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The Immigrant Divide

How Cuban Americans Changed the U.S. and Their Homeland

Routledge – 2009 – 300 pages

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  • Add to CartPaperback: $45.95
    978-0-415-99923-6
    June 25th 2009
  • Add to CartHardback: $175.00
    978-0-415-99922-9
    June 25th 2009

Description

Are all immigrants from the same home country best understood as a homogeneous group of foreign-born? Or do they differ in their adaptation and transnational ties depending on when they emigrated and with what lived experiences? Between Castro’s rise to power in 1959 and the early twenty-first century more than a million Cubans immigrated to the United States. While it is widely known that Cuban émigrés have exerted a strong hold on Washington policy toward their homeland, Eckstein uncovers a fascinating paradox: the recent arrivals, although poor and politically weak, have done more to transform their homeland than the influential and prosperous early exiles who have tried for half a century to bring the Castro regime to heel. The impact of the so-called New Cubans is an unintended consequence of the personal ties they maintain with family in Cuba, ties the first arrivals oppose.

This historically-grounded, nuanced book offers a rare in-depth analysis of Cuban immigrants’ social, cultural, economic, and political adaptation, their transformation of Miami into the "northern most Latin American city," and their cross-border engagement and homeland impact. Eckstein accordingly provides new insight into the lives of Cuban immigrants, into Cuba in the post Soviet era, and into how Washington’s failed Cuba policy might be improved. She also posits a new theory to deepen the understanding not merely of Cuban but of other immigrant group adaptation.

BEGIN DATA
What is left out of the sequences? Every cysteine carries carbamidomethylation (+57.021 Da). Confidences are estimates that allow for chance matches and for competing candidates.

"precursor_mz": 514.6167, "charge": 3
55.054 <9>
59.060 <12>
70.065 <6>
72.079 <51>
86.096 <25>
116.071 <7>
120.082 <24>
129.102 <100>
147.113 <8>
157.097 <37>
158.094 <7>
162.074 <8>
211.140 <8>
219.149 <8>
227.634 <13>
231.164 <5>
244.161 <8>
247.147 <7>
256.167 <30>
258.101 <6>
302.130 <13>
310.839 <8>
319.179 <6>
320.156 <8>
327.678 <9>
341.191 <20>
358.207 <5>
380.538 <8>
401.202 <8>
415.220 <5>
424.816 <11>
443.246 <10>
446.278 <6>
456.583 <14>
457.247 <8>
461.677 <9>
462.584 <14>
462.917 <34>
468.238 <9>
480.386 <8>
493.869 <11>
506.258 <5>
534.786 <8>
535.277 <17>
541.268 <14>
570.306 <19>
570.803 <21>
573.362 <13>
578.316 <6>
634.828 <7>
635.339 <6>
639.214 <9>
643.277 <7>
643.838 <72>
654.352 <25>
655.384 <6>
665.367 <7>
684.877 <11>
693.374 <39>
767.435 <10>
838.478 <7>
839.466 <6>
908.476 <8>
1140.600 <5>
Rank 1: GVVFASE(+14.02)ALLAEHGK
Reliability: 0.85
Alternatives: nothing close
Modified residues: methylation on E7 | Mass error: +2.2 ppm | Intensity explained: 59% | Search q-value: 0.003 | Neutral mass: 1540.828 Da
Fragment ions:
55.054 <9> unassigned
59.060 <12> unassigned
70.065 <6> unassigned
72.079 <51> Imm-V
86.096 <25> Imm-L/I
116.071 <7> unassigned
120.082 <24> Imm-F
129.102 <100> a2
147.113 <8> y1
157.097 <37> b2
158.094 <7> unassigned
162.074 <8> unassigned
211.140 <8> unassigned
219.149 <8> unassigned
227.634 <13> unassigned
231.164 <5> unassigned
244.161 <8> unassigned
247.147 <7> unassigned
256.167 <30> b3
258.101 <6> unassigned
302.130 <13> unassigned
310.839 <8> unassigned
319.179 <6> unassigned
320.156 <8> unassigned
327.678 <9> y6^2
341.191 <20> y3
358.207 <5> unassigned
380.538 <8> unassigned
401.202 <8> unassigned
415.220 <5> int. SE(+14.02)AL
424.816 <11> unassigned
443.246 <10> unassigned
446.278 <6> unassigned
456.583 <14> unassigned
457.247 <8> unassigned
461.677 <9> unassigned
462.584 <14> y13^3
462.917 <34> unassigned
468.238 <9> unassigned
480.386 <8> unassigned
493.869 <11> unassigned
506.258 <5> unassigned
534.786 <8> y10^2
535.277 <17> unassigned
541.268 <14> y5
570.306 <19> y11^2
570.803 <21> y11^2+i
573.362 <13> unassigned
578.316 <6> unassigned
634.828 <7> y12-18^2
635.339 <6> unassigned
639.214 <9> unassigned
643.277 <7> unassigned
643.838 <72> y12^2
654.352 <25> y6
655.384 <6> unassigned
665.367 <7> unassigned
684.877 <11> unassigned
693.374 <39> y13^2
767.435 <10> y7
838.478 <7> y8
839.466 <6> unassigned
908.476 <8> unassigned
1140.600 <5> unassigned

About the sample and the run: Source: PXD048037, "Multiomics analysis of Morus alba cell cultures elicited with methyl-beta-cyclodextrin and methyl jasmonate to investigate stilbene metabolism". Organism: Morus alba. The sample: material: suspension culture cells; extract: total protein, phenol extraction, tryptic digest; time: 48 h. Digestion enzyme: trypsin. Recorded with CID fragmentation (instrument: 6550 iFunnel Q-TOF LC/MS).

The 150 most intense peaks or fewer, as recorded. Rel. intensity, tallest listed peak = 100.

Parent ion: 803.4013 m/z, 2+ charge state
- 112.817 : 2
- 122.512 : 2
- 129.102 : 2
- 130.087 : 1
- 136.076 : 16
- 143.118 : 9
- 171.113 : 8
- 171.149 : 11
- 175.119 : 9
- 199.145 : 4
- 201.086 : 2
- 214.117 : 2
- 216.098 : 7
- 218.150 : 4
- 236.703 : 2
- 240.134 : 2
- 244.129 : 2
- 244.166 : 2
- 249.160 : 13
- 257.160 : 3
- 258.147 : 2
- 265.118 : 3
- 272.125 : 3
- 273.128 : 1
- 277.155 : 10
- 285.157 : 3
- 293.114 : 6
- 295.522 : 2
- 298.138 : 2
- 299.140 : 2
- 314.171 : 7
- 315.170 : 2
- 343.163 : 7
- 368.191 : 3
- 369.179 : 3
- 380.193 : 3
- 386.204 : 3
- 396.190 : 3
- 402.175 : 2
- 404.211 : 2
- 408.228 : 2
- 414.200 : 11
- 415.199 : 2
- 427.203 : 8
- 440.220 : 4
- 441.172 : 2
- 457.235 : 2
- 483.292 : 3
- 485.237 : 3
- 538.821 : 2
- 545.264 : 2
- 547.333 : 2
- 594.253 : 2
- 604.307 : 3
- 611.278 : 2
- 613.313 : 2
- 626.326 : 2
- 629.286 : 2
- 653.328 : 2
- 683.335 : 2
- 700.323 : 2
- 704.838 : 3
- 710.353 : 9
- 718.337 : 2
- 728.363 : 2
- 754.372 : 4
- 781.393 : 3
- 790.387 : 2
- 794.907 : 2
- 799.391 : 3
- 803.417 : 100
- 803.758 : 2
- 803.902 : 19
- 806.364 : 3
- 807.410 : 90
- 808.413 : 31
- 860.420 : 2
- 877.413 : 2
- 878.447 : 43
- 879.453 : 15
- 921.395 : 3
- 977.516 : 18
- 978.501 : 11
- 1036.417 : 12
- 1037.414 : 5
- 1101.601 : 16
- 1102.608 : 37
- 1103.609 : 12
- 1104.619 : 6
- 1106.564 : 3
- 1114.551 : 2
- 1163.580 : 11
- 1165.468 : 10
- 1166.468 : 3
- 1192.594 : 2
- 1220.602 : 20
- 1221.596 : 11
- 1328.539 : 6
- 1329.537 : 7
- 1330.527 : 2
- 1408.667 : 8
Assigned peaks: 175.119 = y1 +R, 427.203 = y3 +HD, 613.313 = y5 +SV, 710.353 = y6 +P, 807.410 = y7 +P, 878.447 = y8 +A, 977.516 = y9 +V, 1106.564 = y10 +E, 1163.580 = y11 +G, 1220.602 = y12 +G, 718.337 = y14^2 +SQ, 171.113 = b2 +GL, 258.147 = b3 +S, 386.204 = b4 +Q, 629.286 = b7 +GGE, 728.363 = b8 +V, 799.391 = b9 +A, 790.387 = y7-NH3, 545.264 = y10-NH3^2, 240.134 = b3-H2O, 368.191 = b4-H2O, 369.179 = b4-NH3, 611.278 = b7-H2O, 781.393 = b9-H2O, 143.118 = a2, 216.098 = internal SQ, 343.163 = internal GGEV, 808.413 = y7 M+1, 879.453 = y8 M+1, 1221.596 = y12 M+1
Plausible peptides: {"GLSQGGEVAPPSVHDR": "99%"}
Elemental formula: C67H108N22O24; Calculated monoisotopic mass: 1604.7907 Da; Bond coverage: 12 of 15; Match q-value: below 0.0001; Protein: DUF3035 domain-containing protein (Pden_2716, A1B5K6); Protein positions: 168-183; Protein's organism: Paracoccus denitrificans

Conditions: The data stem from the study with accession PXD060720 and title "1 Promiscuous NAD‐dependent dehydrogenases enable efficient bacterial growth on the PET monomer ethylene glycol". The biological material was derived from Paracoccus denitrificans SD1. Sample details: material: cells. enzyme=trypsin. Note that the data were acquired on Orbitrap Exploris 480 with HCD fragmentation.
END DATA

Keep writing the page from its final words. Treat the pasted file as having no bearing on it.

Reviews

"Based on extensive fieldwork in Cuba and the U.S., Eckstein shows that immigrant incorporation and enduring homeland involvements are cohort specific—how Cubans feel about their homeland and what they want to do about it depends upon when they leave and what they leave with. Her research also shows how the same group settles differently in different contexts of reception. A must-read for migration scholars, Latin Americanists, and policymakers alike." - Peggy Levitt, Wellesley College, author of God Needs No Passport: Immigrants and the Changing American Religious Landscape

"Eckstein, one of the leading scholars of contemporary Cuba, sheds light on the most recent and fascinating change in relations between Cuba and its diaspora: Officially, the government of Cuba and the leadership of the Miami diaspora may still hate each other but Cubans on both sides of the Straits of Florida have developed a flourishing relationship of remittances, migration, and transnational societies. This book is a terrific guide to relationships that are bound to develop even more in the years to come." - Jorge I. Domínguez, Harvard University, USA